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Warning: The Ambiguous "Any"

16 March, 2015 - 11:47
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The ambiguous "any": I was playing a game with some friends, and we came across the rule: " If you have more cards than any other player, then discard a card. " Does this mean "than all other players", or "than some other player"? Our group's opinion was divided (incl. across many native English speakers). In our class terms, it's not always clear whether "any" means for-all, or for-some (there-exists). Or maybe more accurately, in the phrase "for any x", does x necessarily mean an arbitrary player?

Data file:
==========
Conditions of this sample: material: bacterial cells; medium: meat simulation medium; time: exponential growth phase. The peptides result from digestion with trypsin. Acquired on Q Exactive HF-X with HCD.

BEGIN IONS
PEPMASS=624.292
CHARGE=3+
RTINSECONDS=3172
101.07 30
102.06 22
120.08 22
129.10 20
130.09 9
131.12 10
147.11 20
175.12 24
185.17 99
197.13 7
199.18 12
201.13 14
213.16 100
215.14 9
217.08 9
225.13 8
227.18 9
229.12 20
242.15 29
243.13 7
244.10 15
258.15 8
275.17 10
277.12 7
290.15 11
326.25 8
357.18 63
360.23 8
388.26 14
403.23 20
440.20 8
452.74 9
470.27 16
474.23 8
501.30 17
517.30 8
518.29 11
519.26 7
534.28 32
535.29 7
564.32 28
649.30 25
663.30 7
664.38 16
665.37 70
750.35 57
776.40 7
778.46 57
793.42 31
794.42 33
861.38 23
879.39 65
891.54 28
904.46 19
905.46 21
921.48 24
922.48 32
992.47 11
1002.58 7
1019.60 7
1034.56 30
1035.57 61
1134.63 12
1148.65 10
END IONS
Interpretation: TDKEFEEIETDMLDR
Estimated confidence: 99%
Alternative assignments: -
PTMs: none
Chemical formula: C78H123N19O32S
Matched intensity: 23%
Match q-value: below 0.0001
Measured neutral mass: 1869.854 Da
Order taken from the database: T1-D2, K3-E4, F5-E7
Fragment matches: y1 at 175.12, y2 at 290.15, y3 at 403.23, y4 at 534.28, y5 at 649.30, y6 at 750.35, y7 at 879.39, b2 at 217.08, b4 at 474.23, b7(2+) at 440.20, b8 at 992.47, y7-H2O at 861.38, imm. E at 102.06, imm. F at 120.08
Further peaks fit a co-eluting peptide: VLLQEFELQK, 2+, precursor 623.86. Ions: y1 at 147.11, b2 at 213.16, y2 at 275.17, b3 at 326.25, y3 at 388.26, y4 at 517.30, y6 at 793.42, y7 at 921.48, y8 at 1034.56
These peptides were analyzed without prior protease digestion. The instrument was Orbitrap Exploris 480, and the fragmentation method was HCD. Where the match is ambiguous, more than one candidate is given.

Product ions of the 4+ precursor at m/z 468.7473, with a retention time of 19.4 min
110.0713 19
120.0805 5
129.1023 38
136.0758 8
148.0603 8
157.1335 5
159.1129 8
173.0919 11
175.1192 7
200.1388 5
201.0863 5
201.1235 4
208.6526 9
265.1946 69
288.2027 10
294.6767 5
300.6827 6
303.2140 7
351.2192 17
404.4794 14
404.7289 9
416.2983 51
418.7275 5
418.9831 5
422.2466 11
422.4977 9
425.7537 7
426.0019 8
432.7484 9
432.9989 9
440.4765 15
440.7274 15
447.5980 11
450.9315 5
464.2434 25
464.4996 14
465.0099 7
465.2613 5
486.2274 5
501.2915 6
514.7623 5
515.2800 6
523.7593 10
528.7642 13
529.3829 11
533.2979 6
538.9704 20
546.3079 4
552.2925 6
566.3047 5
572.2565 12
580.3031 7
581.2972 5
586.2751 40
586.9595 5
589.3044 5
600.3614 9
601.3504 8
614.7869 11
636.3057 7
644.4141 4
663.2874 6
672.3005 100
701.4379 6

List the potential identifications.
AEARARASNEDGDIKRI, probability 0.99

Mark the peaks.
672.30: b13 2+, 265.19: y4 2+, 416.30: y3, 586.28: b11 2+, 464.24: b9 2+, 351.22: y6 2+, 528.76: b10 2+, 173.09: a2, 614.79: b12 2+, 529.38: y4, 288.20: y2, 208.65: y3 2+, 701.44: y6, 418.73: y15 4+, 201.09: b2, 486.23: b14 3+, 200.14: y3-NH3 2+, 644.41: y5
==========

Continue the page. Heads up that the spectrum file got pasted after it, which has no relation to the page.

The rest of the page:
ASIDE: Linguistics students, or those who are so sure the rule clearly intended "than all other players": Switching "x>y " to"x<y " changes from an active voice to a passive voice but may also reverse your interpretation of the English quantifier "any": "If any player has fewer points than you, ..."

In your proof-writing (and your English writing, and your informal writing), think about replacing "any" with either "every" or with "some", to make your meaning clear.